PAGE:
Lord, teach me to be generous. Teach me to serve you
as you deserve; to give and not to count
the cost, to fight and not to heed the
wounds, to toil and not to seek for rest,
to labor and not to ask for reward, save that of knowing that I do your will.
Ignatius of Loyola
This has been the shortest summer of my life.
I realize that speaking about summer in the past tense is part
of my problem. But this summer, in particular, has emphasized how brief our
time in this world actually is.
It has been a summer of firsts and lasts. Our first child
graduated high school, so after his last wrestling banquet, prom, and awards
night (and his first trip to the doctor for stitches), we attended our first
graduation and registered for classes at the University of Mary for the first
time. My own age doesn’t bother me much, but Brendan’s does—I can’t figure out
how he could be leaving for college when I’m only just out of college myself.
June and July were relentless, planning and preparing for
events at church and on the home front. On July 23, Gabe and I left for Poland
with a group from three area parishes to join 2.2 million other pilgrims in
Kraków for World Youth Day. It was a beautiful, faith-filled, overcrowded, and
exhausting trip, packed with numerous graces and more than a few trials. We
returned on Wednesday, August 3, to a house full of guests getting ready for
Brendan’s grad party/college send-off on Saturday. On Sunday Jodi and I had our
marriage blessed with a number of friends unknown to us when we got hitched 20
years ago, then went home to clean up from the party before Vacation Bible
School, which started Monday.
Finally, on Thursday of VBS week, I left with Brendan for the
Jesuit Retreat House in Demontreville. After the noise and chaos of the previous
few weeks, three days of silence and reflection alongside my soon-to-be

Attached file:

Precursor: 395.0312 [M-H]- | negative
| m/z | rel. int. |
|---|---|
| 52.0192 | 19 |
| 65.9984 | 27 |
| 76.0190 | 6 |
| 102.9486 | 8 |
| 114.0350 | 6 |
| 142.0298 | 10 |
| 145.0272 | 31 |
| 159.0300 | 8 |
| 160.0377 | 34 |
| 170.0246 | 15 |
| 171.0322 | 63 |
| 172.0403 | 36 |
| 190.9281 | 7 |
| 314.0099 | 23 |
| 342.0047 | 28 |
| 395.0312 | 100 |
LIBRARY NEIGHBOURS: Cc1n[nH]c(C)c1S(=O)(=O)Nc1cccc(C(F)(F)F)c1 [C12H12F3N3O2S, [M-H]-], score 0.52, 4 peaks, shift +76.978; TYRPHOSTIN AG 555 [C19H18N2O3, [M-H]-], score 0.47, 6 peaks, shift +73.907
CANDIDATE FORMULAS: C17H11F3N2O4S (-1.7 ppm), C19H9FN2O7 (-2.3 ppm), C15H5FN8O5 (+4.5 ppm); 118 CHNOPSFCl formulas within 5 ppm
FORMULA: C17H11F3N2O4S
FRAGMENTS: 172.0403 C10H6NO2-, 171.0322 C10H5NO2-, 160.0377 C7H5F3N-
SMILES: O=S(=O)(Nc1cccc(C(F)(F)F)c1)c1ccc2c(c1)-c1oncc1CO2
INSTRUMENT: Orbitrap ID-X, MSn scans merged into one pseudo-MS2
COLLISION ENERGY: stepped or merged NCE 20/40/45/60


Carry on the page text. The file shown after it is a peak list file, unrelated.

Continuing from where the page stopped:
college-bound son seemed just what I needed.
On Thursday night, one of the priests advised us to pray
specifically for whatever grace we hoped to gain from the retreat. Here I made
a mistake: I had been anticipating rest and recuperation, but in that moment,
my soul blurted out, “Intimacy with you, Jesus—I want to be close to you!”
I went to bed Thursday night expecting to sleep soundly and
long for the first time in weeks. Instead I tossed and turned and woke multiple
times, stiff and store and thirsty. In the wee hours of the morning, as the sky
began to pale, a single verse from the Gospel of Matthew took root in my head:
“Foxes have dens and birds of
the sky have nests, but the Son of Man has nowhere to rest his head” (Matthew 8:20).
My eyes opened. I had prayed
for intimacy with Christ and had been given the smallest taste: I was lying
awake, exhausted, aching, and alone, with no one to talk with but my God. I
prayed. I gave thanks for this new perspective. I slept peacefully, if briefly,
until the sun rose.
This lesson—that intimacy
with Jesus brings both suffering and peace—is not particularly profound, but it
is important. Like a child, I
had desired the benefits of heaven and God’s love without considering deeply what
might be required of me. I think we do this often. Heaven sounds great if
admission is free.
The retreat master offered
another lesson, throughout the weekend. He told us to remember that the Holy
Spirit is the Consoler: God does not motivate through discouragement, but
encouragement. He wants us to take heart, not lose heart—and if He gives us a
rock, it’s to build, not to bloody ourselves. Whether we seek intimacy with
Jesus or not, things will change, people will come and go, time will fly, death
will come. But with Christ, we can take heart: He has walked this road before,
and it leads home.
O Jesus, our life here is short, and we cannot save
time, but only spend it. Help me not to hoard the blessings I’ve been given,
but to share them, and to pour myself out completely in union with you. Amen.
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